I don't entirely agree with his ending though because I saw myself at times staring at the M.D. tag I drew after my name sometimes for my make believ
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Melissa
Jan 29, 2017 Melissa rated it really liked it
When I finished this book I had to wonder why the author went through 4 years of med school, starting at age 33, and never became a doctor. Four years of hard work and lots of money just to study the culture?? Reading this book, especially the end where he speculates on the things that are wrong about medical education and the attempts to change them that he felt were doomed to failure, I wonder how he would see things now. For instance, to remove some of the competitive behavior from the pre-cl ...more
KC
Jun 30, 2011 KC rated it it was ok
I am a little over halfway through with this book - just finished the pediatrics section. He does have some interesting things to say about medical education, but then again, what isn't interesting about medical education to anyone invested in health care?

The most disturbing aspect of the book is Konner's misogynistic outlook and outright sexism towards the girls and women he encounters throughout his journey. He expresses little repulsion for the surgeons' terrible attitudes towards women, and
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Kristin
Jan 14, 2013 Kristin rated it it was amazing
Shelves: books-i-own
Unlike many books written about a doctor's medical training, this one focused solely on Konner's clinical rotations, leaving out the first two years of classroom learning. I've read many books where the first year gross anatomy lab experience took up the bulk of the story, so this one was a refreshing change. Readers are treated to Konner's recollection of remarkable patients he saw on each rotation and the doctors who shaped his education along each step of his path.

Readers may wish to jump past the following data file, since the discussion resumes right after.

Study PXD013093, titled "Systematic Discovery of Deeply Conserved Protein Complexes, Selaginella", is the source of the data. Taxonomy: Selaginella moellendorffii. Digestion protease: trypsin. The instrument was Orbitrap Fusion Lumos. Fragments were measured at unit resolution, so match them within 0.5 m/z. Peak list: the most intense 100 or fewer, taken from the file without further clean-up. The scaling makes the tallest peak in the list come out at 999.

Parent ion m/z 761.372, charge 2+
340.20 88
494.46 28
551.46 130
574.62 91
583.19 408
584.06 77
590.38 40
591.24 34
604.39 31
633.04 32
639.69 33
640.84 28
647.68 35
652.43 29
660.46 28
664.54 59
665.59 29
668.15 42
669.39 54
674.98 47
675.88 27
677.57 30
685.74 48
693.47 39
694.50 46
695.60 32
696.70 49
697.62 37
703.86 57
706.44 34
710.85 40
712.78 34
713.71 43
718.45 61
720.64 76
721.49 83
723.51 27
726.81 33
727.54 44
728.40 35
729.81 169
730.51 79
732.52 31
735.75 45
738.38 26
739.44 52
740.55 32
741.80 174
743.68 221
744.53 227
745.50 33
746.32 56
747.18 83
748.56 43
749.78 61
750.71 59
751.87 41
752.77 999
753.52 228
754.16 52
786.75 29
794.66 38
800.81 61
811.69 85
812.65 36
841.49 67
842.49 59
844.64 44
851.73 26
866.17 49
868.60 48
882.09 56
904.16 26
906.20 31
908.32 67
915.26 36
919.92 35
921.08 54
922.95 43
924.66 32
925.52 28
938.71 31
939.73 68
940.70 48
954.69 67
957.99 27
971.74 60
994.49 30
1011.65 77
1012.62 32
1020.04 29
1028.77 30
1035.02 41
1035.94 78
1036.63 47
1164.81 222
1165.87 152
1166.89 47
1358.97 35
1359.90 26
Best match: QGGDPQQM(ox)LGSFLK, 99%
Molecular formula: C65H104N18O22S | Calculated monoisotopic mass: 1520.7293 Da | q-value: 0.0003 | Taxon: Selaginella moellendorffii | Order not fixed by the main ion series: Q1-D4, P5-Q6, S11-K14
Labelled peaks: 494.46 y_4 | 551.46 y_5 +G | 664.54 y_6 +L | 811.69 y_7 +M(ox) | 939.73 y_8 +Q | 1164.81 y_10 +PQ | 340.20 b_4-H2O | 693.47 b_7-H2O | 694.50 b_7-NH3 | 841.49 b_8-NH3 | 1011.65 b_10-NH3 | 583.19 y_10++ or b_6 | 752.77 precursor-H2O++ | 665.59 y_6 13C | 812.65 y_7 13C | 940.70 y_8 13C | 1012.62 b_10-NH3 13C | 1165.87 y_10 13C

Konner's path to medical sch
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Parimala
Jan 19, 2011 Parimala rated it really liked it
Shelves: biography, medical
While it is not easy to draw a parallel between medical education in the US and that in India, this book comes as a breather that one can relate to, particularly because it comes from an anthropologist who chronicled his medical school experience. It is even more useful as an account of someone who entered medical profession even after being well established in his first profession. A peer in this respect.

I took my own sweet time to savor this book. Melvin Konner, through his book, has given me
...more
Jennifer
Dec 14, 2013 Jennifer rated it really liked it
This book was a bit outdated, but I imagine it stills gives a fairly accurate view of the medical school experience. It was a very detailed account of example cases with patients and the tough decisions that physicians must make constantly. The author goes into detail about the various areas of medicine that he worked in while going through 3rd year rotations and discussed the major responsibilities and day - to - day work of a doctor in different specialized fields. The tough work and hours wer ...more
Coralie
Mar 19, 2014 Coralie rated it liked it